Originally posted on UK Radioplayer’s Blog
One of the fastest-growing ways of listening to internet radio is on mobile phones and tablets. At Radioplayer, we launched our own mobile app in October 2012 for Android and iPhone; and in September 2013 we launched a tablet app for iPad, Android and the Kindle fire. We also launched an app for Windows Phone just before Christmas.
The Radioplayer apps are designed to make it easy to discover new radio stations. Our innovative “Recommended” feature suggests radio stations and programmes for you – depending on where you are in the UK, what stations are trending, what else you’ve listened to, and even the type of music you like.
Now that the iOS and Android apps have been in use for some time (more than a million people have installed them), we’ve been able to drill into the data, and find out how people are using them. In particular: are people using the Radioplayer app to discover more stations? In the spirit of openness and collaboration, here’s some of what we’ve learnt.
Typically in the UK we listen to less radio over the weekend than during the week; so you’d expect the Radioplayer app to show similar behaviour. We certainly wake up a couple of hours later over the weekend, according to our app figures; but Radioplayer app listening is, unusually, just as high over the weekend as it is during the week.
In fact, the peak weekend time for the Radioplayer apps is 3pm on Saturday (coinciding with football kick-offs). This is one place where the search engine in the Radioplayer app is useful – letting football fans know which radio stations have match coverage. The second highest peak over the weekend is 4.00pm on Sunday afternoon – which coincides with the start of the chart, as well as more afternoon kick-offs in the Premier League.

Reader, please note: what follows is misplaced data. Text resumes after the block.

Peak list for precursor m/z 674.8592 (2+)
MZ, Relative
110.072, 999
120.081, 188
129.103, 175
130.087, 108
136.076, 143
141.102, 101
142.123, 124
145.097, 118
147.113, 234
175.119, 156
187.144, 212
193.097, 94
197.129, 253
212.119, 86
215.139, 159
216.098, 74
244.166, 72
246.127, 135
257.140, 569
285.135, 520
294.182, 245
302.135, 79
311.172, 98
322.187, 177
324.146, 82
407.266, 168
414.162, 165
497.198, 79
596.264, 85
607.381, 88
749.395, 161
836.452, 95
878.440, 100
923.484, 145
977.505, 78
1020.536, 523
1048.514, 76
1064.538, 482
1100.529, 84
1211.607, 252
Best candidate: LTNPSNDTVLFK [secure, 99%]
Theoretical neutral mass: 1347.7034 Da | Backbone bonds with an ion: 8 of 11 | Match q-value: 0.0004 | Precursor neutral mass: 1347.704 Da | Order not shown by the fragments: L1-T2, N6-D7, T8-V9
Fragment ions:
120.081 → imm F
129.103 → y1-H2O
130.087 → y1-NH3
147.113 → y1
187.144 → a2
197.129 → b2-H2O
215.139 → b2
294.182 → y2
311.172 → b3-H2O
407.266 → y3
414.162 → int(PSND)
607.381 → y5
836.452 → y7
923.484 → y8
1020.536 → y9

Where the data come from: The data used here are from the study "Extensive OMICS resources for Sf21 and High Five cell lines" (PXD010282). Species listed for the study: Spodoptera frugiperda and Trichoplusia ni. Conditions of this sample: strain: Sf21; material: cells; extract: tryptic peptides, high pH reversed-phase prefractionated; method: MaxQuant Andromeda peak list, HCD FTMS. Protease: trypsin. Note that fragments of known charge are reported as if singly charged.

During the week, the Radioplayer app has the effect of lengthening the ‘radio day’ – being used earlier in the morning, and later in the evening, than typical radio listening patterns suggest. This is good news, as it means we’re helping people stay with radio for longer.
You might guess that the Radioplayer app is used mostly on-the-move; but, it turns out, two-thirds of Radioplayer listening is done on a wi-fi connection, rather than using 3G. This sounds a little counter-intuitive for a mobile app, but it shows that Radioplayer is often used instead of a radio – perhaps, in a room in the house which doesn’t have a radio in it (like many peoples’ front rooms).
But what of the central question – does the Radioplayer app help people discover more UK radio stations? The answer is a resounding YES.
In our tablet app, listeners sample an average of 4.6 stations a week, far more than the typical radio listener (for analogue-only listeners this figure is just 2.1, according to RAJAR). So, with the Radioplayer app, people are discovering more radio stations – just as we hoped would happen.